The horrific massacre of 26 people, including 20 young children, inside a Connecticut elementary school was an act so evil, so vile, so unconscionable, and so shocking, that it is hard to believe it could have happened. Coming less than two weeks before Christmas, the rampage is one of the world's worst mass shootings and the nation's second-deadliest school shooting. Coping with the tragedy of losing a child, let alone in such a tragic and unthinkable way, is an unspeakable heartbreak. Like you, my heart and prayers go out to the victims, their families and other loved ones.
Especially in our so-called post-modern society, I must ask: what is the world coming to? Unfortunately, the tragedy in Newtown, Connecticut, is not an isolated incident. It was only last Tuesday that two people were killed in a shooting at a mall in Happy Valley, Oregon, a suburb of Portland. Moreover, there have been a number of media reports of other acts of violence with guns in other parts of the country within the same week. Again, what is the world coming to? What is going on?
It's time that we as a nation get serious about not only treating the "symptoms" of violence, including gun violence, in America but also its root causes. Talk is not enough, nor is simply reacting to each tragic event in isolation. Rather, it's time for real solutions that will make a meaningful difference in what appears to be an epidemic sweeping the nation. It's time to disarm America's gun culture from both the top-down and from the bottom-up.
Once again, and legitimately so, we are witnessing calls to renew the debate over gun laws in Congress. And the debate over guns -- whether people have a right to be armed in public -- is moving closer to the U.S. Supreme Court for judicial review and final judgment. Time will tell if either of these decision-making avenues brings the nation closer to the kind of solution needed to stem the tide of violence and prevent another tragedy like what occurred in Connecticut and Oregon.
This said, you don't have to be Sherlock Holmes to figure out that violent crimes are committed for reasons that go beyond access to guns. While gun laws are certainly needed to ensure that such deadly weapons don't get into the wrong hands, I also believe that there is an argument to be made in support of the saying, "if guns are outlawed then only outlaws will have guns." In other words, gun control is only a part of the answer and, in the final analysis, may only treat the symptoms of what is a societal disease rather than its root causes. Yet, I'm afraid that there are many alarmists and others who advocate for such extreme measures -- seeking with good intentions the "holy grail" of doing away with violence once and for all -- and who are missing other key elements of what should be a comprehensive strategy for disarming America's gun culture in a prudent and meaningful way.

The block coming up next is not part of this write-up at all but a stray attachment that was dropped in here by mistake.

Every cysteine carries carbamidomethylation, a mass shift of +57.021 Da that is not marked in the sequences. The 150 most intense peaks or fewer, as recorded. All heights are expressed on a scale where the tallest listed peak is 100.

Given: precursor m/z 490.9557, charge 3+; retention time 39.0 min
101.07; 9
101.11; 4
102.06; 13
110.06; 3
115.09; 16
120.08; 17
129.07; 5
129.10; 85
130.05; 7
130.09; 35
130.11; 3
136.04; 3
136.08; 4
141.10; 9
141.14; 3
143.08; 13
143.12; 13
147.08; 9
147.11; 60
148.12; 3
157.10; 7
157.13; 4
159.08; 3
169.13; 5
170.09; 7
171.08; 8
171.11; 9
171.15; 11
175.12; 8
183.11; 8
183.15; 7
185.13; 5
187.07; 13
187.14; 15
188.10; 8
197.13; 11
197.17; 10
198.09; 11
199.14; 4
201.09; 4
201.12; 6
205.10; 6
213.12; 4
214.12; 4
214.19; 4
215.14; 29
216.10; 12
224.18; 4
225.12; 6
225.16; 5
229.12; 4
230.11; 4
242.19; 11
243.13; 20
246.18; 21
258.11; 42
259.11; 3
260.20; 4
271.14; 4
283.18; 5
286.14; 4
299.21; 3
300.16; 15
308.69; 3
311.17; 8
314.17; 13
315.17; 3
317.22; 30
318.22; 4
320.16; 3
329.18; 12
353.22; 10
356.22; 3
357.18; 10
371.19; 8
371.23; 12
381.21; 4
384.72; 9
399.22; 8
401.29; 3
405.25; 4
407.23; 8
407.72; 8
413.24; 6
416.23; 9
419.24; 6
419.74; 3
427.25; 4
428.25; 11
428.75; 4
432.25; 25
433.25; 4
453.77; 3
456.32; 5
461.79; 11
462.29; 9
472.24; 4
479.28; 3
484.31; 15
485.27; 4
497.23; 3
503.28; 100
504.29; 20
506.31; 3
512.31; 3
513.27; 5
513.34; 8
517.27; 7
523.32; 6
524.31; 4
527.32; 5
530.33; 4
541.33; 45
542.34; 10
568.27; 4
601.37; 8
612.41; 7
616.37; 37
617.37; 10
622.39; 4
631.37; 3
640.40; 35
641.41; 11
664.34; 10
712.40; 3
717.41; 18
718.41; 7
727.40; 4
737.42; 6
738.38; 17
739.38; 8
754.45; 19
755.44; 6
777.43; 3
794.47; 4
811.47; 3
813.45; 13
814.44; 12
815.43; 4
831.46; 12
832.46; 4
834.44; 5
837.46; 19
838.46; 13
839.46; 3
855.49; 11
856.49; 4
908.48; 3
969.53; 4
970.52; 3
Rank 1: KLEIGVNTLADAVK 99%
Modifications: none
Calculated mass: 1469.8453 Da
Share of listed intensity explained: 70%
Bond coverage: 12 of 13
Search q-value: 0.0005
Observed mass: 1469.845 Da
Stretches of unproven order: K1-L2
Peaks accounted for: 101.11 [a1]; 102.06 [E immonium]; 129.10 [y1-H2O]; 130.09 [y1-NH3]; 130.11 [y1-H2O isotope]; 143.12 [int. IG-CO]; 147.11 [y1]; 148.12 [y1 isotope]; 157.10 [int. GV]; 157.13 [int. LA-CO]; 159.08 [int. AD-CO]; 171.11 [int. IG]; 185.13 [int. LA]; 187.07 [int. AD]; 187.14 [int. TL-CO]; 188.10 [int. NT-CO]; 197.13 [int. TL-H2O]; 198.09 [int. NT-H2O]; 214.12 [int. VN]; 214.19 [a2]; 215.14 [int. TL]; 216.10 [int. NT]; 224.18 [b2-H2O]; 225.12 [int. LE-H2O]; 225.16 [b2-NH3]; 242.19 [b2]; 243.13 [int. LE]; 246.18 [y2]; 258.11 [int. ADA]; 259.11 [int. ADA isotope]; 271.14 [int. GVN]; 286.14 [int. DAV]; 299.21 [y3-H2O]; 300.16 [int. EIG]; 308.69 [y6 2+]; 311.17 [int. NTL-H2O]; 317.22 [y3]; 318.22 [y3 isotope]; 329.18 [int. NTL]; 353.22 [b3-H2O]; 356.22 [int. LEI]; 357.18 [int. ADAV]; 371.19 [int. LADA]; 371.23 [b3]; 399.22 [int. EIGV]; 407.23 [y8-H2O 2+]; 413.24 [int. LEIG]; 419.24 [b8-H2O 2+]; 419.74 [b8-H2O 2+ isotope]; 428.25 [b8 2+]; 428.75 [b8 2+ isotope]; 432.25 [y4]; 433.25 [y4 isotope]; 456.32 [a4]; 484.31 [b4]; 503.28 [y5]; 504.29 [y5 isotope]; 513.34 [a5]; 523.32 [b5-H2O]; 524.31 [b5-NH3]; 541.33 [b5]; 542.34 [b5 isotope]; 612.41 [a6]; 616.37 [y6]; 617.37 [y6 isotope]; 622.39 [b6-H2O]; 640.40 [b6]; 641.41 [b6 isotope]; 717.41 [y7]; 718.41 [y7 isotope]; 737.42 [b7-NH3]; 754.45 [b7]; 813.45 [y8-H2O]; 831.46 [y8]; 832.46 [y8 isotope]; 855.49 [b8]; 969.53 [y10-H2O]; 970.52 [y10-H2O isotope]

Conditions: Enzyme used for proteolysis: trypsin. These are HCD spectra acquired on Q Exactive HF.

Before I suggest what these other elements should be, let me make clear that I'm not a person who is against the right to keep and bear arms as established in the Second Amendment to the U.S. Constitution and a part of the Bill of Rights. In point of fact, I admit that I hold a concealed handgun license, after having been certified as completing a National Rifle Association of America (NRA) "Basic Pistol Course." Moreover, as a U.S. Army veteran, I'm no stranger to the use of a wide variety of handguns, rifles, and automatic weapons. Importantly, I respect them all and have no intention of using any gun to harm others, be it their person or property. Indeed, it is precisely because of my training and certification, including that which I experienced to obtain my concealed handgun license, that makes me confident about how and why I would ever want to use such a weapon of deadly force.
Because I am a lifelong martial artist (black belt in karate and juijitsu), I respect all kinds of weapons, many of which can cause mass, including collatoral, damage even though they are not guns per se. The bottomline is that I am not a violent person and, in fact, am quite the opposite. As anyone who knows me and my meaning-focused work, I hold all of life to be sacred. I am not someone who "clings to guns or religion" even though I'm prepared to defend myself, my loved ones, and my country as well as am a person of strong faith. For years, moreover, I taught self-defense classes for women and children both for their practical, physical value and their emotional value as a way to build self-esteem/confidence.